For reasons beyond my grasp, every football beat reporter, every year, insists on publishing an NFL mock draft a day or two before the actual draft in which they predict the selections of all 32 NFL teams in the draft’s first round.
It strikes me as odd because no matter how good they are as reporters, no matter how much they know about college football and all the teams in the NFL, they cannot possibly come close to knowing what the leaders of pro football franchises know. Those guys have entire staffs working full-time just on this stuff.
As far as I know, only one person in the media works full-time on nothing but the NFL draft: ESPN’s Mel Kiper Jr. And he is a very strange guy.
Nevertheless, every year sportswriters spend hours that could be put to more productive use working up their mock drafts.
I put the 2011 mock drafts of five local sportswriters into a spreadsheet, entered the actual picks the NFL teams made, and calculated the journalists’ rate of success.
Here are the five local sportswriters, in alphabetical order:
- Christopher Aston, PatsPulpit.com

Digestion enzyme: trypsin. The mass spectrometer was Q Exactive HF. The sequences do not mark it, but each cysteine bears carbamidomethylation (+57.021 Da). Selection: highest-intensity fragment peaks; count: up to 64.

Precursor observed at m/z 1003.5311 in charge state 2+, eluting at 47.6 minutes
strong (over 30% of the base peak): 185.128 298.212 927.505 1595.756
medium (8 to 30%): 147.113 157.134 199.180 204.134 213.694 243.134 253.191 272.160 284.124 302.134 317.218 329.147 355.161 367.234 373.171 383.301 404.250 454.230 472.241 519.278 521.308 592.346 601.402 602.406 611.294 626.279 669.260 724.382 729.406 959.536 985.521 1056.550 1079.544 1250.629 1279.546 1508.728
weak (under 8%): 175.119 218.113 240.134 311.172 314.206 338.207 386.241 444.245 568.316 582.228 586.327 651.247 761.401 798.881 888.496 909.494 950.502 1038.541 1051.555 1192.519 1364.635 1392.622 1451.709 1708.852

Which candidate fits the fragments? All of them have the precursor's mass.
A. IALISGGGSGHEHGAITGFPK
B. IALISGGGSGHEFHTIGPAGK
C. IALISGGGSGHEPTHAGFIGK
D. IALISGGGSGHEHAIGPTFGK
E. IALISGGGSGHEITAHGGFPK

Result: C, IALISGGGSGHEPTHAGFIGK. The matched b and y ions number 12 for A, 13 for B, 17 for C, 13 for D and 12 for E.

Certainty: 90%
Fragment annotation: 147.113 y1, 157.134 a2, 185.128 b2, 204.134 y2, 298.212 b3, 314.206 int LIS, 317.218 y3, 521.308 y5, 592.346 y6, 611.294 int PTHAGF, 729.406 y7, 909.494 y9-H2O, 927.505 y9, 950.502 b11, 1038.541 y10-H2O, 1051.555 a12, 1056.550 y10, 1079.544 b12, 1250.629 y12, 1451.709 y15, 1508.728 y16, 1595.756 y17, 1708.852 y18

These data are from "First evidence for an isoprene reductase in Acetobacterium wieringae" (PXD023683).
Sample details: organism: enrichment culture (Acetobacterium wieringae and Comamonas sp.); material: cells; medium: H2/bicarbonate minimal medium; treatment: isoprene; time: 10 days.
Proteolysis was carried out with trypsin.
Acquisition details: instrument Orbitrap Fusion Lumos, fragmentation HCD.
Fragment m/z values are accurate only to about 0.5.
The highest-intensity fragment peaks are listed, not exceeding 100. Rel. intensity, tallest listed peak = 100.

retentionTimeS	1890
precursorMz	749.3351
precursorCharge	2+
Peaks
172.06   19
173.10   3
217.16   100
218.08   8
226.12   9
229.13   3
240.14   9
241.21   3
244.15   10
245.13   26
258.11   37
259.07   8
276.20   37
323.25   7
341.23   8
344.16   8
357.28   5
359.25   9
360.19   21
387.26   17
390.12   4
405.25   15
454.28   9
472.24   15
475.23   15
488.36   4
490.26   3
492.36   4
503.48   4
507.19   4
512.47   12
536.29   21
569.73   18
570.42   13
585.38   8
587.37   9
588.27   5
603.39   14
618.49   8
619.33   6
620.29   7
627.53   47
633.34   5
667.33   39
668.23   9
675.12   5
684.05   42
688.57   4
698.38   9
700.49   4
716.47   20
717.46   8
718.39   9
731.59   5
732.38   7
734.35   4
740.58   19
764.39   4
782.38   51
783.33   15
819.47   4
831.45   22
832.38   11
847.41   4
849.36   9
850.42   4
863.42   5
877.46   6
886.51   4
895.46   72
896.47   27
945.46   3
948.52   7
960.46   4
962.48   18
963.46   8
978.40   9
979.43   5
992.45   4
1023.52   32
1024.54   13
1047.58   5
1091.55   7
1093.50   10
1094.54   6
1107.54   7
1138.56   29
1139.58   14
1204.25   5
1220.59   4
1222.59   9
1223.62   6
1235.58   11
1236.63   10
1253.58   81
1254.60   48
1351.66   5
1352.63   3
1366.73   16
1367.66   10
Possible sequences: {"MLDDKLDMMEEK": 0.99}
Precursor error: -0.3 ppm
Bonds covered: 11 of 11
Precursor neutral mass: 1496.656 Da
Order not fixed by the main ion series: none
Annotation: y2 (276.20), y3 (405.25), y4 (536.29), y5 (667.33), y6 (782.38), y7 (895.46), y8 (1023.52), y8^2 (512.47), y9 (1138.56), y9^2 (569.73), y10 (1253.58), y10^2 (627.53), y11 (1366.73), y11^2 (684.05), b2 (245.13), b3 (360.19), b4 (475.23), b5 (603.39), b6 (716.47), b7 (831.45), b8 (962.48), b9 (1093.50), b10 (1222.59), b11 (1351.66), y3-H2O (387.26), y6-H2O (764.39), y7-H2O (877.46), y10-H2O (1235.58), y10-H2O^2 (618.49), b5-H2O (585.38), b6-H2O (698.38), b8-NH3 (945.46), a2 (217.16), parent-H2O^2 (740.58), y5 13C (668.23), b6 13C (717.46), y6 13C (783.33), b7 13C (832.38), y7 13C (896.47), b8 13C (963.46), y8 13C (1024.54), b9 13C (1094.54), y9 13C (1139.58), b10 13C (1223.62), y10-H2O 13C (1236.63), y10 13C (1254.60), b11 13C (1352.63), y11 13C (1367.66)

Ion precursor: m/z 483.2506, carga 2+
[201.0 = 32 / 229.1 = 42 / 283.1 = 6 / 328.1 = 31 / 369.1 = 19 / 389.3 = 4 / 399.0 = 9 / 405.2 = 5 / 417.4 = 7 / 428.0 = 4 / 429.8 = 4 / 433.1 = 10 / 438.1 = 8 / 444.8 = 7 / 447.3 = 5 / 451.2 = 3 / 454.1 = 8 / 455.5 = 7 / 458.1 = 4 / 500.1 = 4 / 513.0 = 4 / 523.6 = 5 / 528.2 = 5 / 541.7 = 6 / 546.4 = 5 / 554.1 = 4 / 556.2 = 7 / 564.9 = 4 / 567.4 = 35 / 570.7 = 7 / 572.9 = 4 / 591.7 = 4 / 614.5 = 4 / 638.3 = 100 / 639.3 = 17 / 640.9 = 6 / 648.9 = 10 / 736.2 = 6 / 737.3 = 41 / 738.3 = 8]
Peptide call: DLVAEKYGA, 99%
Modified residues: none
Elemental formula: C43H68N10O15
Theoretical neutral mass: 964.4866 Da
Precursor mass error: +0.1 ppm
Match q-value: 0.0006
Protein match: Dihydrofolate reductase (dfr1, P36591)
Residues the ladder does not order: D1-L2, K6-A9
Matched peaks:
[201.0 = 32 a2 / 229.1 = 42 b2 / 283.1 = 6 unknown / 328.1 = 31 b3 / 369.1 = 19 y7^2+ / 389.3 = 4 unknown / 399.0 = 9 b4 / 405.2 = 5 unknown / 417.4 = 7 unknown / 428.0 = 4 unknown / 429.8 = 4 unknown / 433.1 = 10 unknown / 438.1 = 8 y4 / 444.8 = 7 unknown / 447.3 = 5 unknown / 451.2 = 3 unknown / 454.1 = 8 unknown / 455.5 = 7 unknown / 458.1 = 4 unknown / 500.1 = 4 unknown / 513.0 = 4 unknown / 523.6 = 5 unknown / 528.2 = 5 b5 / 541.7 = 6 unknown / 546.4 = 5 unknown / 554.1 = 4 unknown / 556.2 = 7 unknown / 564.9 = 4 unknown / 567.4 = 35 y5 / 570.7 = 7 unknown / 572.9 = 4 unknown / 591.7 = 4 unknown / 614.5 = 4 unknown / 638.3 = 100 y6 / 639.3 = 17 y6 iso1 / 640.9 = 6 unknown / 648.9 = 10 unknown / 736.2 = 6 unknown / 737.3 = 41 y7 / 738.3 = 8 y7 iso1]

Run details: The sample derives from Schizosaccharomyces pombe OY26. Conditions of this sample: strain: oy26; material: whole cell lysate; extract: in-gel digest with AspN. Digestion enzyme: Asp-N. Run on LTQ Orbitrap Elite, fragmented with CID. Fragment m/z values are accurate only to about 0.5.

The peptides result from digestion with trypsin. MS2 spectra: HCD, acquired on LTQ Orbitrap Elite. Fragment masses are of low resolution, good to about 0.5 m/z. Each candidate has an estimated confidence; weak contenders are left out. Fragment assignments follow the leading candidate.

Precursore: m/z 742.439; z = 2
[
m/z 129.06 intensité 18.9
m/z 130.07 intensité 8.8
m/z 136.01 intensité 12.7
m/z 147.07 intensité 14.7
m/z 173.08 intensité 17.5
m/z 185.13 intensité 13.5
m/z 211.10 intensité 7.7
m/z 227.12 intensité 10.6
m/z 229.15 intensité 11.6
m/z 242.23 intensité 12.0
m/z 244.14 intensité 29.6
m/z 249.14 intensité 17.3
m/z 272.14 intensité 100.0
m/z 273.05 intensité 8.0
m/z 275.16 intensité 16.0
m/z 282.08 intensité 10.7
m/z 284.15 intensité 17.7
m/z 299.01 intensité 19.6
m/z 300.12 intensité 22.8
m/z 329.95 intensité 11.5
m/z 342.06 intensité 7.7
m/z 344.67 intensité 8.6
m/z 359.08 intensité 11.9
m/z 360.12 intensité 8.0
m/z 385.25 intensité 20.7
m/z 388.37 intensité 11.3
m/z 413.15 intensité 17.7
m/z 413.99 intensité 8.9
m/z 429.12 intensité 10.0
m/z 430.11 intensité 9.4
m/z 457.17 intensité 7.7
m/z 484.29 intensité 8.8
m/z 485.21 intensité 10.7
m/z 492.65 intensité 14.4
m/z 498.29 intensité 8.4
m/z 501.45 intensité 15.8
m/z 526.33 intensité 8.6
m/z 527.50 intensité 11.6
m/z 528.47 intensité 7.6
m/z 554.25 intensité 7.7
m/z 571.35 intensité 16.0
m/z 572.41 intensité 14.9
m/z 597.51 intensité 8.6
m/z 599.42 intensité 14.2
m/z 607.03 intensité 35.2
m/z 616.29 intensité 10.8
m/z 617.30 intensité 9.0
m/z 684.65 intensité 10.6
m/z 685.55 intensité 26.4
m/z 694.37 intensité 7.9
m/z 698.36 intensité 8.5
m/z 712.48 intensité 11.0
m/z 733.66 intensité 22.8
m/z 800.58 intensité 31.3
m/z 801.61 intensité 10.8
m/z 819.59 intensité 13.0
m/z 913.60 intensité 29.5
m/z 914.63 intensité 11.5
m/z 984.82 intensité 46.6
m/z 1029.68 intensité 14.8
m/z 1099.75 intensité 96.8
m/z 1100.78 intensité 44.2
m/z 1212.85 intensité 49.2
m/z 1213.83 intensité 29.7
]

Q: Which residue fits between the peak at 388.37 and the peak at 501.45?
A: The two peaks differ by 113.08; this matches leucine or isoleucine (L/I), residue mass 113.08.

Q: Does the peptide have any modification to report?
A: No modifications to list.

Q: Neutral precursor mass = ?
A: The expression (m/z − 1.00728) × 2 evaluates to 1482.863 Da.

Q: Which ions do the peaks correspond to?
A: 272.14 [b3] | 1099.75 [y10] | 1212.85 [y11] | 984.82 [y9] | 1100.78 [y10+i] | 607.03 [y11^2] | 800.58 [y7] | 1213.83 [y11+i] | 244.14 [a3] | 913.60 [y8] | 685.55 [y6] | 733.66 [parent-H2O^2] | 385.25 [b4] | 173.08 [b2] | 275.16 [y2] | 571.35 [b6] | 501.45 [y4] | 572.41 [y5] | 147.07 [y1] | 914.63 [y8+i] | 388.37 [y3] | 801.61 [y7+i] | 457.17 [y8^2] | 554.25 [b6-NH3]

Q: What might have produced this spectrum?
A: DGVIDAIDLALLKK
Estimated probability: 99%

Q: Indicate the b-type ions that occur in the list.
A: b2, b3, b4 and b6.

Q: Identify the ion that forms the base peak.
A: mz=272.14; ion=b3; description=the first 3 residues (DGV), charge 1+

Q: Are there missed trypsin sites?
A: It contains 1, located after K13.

- Greg Bedard, Boston Globe
- Karen Guregian, Boston Herald
- Hector Longo, Gloucester Daily Times
- Mike Reiss, ESPN Boston
I judged a correct prediction to be when a team drafted the player the sportswriters predicted that team would draft. Out of 32 draft picks in the first round, here are the number the sportswriters got right and their percentage of successful predictions:
- Karen Guregian, Boston Herald: 5 (15.63%)
- Greg Bedard, Boston Globe: 4 (12.5%)
- Hector Longo, Gloucester Daily Times: 4 (12.5%)
- Mike Reiss, ESPN Boston: 4 (12.5%)
- Christopher Aston, PatsPulpit.com: 2 (6.25%)
Congratulations to Karen Guregian, but with a success rate of 15.63 percent, she probably shouldn’t transfer her mock draft skills to the roulette table.
Guregian got one more prediction right — the Tampa Bay Buccaneers drafting Adrian Clayborn — than three of the other draft day soothsayers.
Although at least three of the reporters are full-time sportswriters who cover the Patriots, not one correctly predicted the Patriots would draft Nate Solder.
The total predictions made by the five football writers was 160; they got 19 right.
All five predicted the Carolina Panthers would choose Cam Newton in the first round. But that was easy, since Newton won the 2010 Heisman Trophy as college football’s best player.
Of the teams that drafted in the 16th through 32nd, the five sportswriters put together made one correct prediction, Guregian’s guess that Tampa Bay would draft Clayborn. That’s 84 wrong and one right.
Oh, by the way, I did not include Mel Kiper Jr.’s mock draft my Prediction Bowl because ESPN.com makes you pay money to read Kiper’s predictions. If anyone knows Kiper’s successful prediction rate for this year’s draft, feel free to add it to the comments section below.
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